From a distance, Christopher Nolan’s Gotham City sure doesn’t look like much. The “skyline” begins to emerge over the horizon in the rolling green farmlands about 50 miles north of London, but there are no gothic spires or granite citadels, just the slanted, pocked roofs of two boxy metal buildings.
But nearing the complex on a winding two-lane road, the immensity of the filmmaker’s make-believe metropolis comes into focus: The structures that looked squat from afar are actually 15 stories tall — and as long as 81-story skyscrapers lying on their sides. Constructed more than 85 years ago to house Britain’s Royal Airship Works, the giant coffin-shaped sheds sat unused or ignored for years, and waiting for some great undertaking, after the nation’s flagship dirigible went down in flames in a horrific 1930 crash in France.
The field mice had the run of the buildings but after the southern shed was renovated in 1994 it was used by occasional rock stars preparing for tours (U2 and Paul McCartney among them) or Hollywood production. The 525-ton door opened for Nolan in 2004. Cardington has since become a special home base, which is fitting given the fact that illusion, extreme architecture, old-school craft and colossal scale are screen trademarks for the London-born filmmaker best known for his three Batman films and “Inception.”
For 2005′s “Batman Begins” they put in the faux masonry of the Narrows and Arkham Asylum. Nolan’s team added to the indoor cityscape for 2008′s billion-dollar hit sequel “The Dark Knight” and then, for the topsy-turvy fights of “Inception,” special-effect guru Chris Corbould built a spinning corridor that made actors like hamsters in a wheel. More recently, Nolan and production designer Nathan Crowley added a cruel and exotic underground prison for “The Dark Knight Rises,” which opens July 20.
Whether the origin of the term “couch surfing” had anything to do with traveling surfers is a mystery, but surfers have been crashing at each other’s pads since they first started spanning the globe in search of new breaks and foreign adventures. So it’s only natural that Surfbreak Rentals, a new website dedicated to connecting traveling surfers with great beach rentals, carries on this long standing tradition by launching their “Stay With a Surfer” feature.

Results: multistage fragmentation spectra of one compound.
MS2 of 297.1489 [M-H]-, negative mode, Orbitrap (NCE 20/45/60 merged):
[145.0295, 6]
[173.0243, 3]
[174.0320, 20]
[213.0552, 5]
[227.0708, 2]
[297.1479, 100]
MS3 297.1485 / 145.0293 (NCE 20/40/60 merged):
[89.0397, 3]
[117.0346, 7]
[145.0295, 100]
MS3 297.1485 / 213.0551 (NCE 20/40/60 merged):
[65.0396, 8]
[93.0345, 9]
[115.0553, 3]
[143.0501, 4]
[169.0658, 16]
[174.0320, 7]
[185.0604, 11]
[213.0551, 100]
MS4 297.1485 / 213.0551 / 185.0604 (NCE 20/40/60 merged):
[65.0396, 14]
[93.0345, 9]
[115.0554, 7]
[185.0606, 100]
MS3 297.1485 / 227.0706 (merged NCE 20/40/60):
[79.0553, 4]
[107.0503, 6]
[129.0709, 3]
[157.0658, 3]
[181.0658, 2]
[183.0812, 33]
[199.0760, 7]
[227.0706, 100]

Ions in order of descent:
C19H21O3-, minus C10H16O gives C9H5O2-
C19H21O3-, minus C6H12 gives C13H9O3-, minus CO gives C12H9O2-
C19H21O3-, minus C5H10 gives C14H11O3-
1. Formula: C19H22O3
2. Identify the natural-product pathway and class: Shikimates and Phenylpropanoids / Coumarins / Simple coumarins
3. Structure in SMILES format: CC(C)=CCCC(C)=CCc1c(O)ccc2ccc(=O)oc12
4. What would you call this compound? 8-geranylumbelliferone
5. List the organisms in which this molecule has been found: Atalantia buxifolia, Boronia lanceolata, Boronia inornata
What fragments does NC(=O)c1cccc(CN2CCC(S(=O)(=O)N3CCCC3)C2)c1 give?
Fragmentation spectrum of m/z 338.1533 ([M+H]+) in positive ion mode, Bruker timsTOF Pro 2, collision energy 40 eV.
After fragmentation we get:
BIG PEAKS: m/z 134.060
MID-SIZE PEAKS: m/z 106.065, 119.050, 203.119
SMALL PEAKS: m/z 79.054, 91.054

How it Works
- A room in a house or apartment near a surf break can now be listed for FREE.
- You do not HAVE to be a surfer to list a room, but it is recommended that you have some local knowledge about the surfing conditions in your area.
- All of the arrangements and details are up to the host and traveler to work out between themselves.
Surfbreak Rentals was founded by a group of Northern California surfers with a passion for traveling and technology. After years of struggling to find great places to stay near their favorite destination surf breaks, they finally decided to do something about it by creating surfbreakrentals.com. The entire site design and navigation is based on more than 1,600 global surf breaks, which makes it the first vacation rental site that allows users to search for accommodations based on specific beaches and surf breaks.
My favorite feature – “Sort By: Distance to break”.
For a new documentary, the Discovery Channel took a Boeing 727 to a remote part of the Mexican desert and had it crash to examine what exactly happens in an emergency situation.
It didn’t go well for the plane.
The fuselage of the 727 actually broke in two. The cockpit and front seats actually folded under the back half.
The plane, which was thankfully full of crash dummies, was being controlled remotely to make for a fairly realistic crash. The pilot that flew it from take-off had ejected just moments before.
This is the first full crash test of an airplane in these conditions since NASA’s 1984 test crash in California’s Mojave Desert.
via Business Insider
// Thx to Reg Saddler